Vehicles and vehicles are seen following a snowfall in Qingdao harbor, Shandong province, China February 14, 2019. REUTERS / Stringer / File Photo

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  • Exports to China in June grow rapidly in 5 months
  • China June is growing slowly, miss f’cast
  • His export perspective is still uncertain
  • To darken the global economy, the Ukrainian war is compounded

BEIJING, July 13 (Reuters) – China’s exports grew sharply in five months in June, when factories stabilized after removing COVID’s strong closures, but declining exports and dark blacks around the world marked a difficult future. domestic wealth.

Researchers say that the return of exports indicates a decrease in shipping and ports disruptions that have hit the economy in recent months as the government has introduced measures to combat the virus.

Exports in June were 17.9% higher than in the previous year, the fastest growth since January, the forecast data showed Wednesday, compared to the 16.9% annual gain seen in May and faster than analysts expected a 12.0% rise.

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“This jump is indicative of a reduction in the level of disruption that results from closure and, above all, fewer bottles at ports,” said Julian Evans-Pritchard, a Chinese economist at Capital Economics.

“While the volume of vessels at Chinese ports has not changed slightly last month, the recent weakening of domestic ships has released more and more foreign ports,” he said.

Daily events in June at the Shanghai port, which had previously been hit hard by the closure, recovered to 95% of the same rate last year, according to government sources.

Export traffic has contributed to significant growth. China shipped 248,000 vehicles in June, a 30.5% increase from a year ago, which has already happened.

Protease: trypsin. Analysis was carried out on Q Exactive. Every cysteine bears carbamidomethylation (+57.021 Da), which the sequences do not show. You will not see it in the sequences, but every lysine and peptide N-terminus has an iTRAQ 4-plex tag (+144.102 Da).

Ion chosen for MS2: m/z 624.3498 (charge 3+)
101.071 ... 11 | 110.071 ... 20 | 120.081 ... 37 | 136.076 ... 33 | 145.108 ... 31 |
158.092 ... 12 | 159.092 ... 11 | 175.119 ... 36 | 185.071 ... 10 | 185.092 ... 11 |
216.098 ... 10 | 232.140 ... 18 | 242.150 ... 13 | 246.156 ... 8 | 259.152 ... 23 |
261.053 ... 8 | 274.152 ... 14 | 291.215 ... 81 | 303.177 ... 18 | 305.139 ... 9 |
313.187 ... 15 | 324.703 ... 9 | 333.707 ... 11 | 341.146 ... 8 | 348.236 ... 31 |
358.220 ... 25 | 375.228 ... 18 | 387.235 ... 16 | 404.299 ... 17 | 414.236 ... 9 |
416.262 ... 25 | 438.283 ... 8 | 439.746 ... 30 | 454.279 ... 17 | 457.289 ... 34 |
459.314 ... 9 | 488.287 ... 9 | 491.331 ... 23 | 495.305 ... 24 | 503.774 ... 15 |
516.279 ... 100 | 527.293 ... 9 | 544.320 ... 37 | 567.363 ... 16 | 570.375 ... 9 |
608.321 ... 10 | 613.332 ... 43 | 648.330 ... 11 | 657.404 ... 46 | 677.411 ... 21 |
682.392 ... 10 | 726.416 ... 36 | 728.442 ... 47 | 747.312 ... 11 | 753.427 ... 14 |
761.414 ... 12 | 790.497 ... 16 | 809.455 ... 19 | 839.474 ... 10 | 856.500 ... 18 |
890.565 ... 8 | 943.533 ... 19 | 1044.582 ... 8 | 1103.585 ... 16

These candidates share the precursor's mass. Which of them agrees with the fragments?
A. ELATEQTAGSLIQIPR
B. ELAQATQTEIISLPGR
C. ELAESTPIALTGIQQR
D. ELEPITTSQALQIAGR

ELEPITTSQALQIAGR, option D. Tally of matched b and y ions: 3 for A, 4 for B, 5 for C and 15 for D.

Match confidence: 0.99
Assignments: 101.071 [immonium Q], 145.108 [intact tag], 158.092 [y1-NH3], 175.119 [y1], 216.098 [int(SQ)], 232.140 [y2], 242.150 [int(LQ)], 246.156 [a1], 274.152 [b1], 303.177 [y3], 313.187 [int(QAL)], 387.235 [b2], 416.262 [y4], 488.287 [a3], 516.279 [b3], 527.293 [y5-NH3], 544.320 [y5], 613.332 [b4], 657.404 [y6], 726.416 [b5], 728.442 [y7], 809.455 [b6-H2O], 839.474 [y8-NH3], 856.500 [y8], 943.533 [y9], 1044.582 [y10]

However, economists say that exports need to be halted due to rising global interest rates to support lower inflation and economic growth.

The risk of curbing domestic violence also rests on businesses and families, while the Ukrainian war has re-established international pressure.

China’s foreign trade continues to face uncertainty and uncertainty, Li Kuiwen, a spokesman for the General Administration of Customs, said at a press conference in Beijing on Wednesday.

Zhiwei Zhang, an economist at Pinpoint Asset Management, said that while foreign trade continues to be “the most successful engine in the economy,” the sentiment points to a “difficult road to disruption.”

“As demand in developed countries shifts to employment from imports, significant exports will not be sustainable in the second half of the year. Q3,” added Zhang.

UPSWING TEMPORARY?

As a result of measures to strengthen government and raise barriers, China’s economy has collapsed last month. It fell sharply in April as the country struggles with its biggest COVID-19 epidemic since 2020.

Public and private investigations show that factory operations in the country declined for three months in June. read more

Wednesday’s lawsuit showed that exports in June rose 1.0% from the previous year, down from a May gain of 4.1%, weighted and a gradual decline in imports and reduced domestic consumption. Researchers predict a rise of 3.9%.

Chinese oil exports daily in June fell by 11% from the previous year to the lowest since July 2018, while refineries are expected to cut oil within the COVID-19 ban.

Exports of soybeans also fell 23% from the previous year when rising global prices reduced interest in oilseeds.

China sent more than $ 97.94 billion last month, contrary to experts’ forecast of $ 75.70 billion remaining and $ 78.76 billion in May.

Proponents of her case have been working to make the actual transcript of this statement available online.

Despite increased pressure from global mitigation, a steady housing market and a slowdown in home consumer spending means that China’s larger engines remain less stable.

In addition to the hurricane, a major variant of BA.5 Omicron was found in several cities last week.

As of Monday, 31 cities – accounting for 17.5% of China’s population and 25.5% of GDP – have implemented total or partial restrictions on government reforms, Nomura researchers say.

China is due to release its figures for the second quarter of GDP on Friday.

A Reuters study showed that GDP may have grown 1.0% in the April-June quarter since last year, indicating that policymakers need to do more to recover faster. read more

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Reports by Stella Qiu, Ellen Zhang and Ryan Woo; Edited by Bradley Perrett and Shri Navaratnam

Our Standards: Principles of Thomson Reuters Trust.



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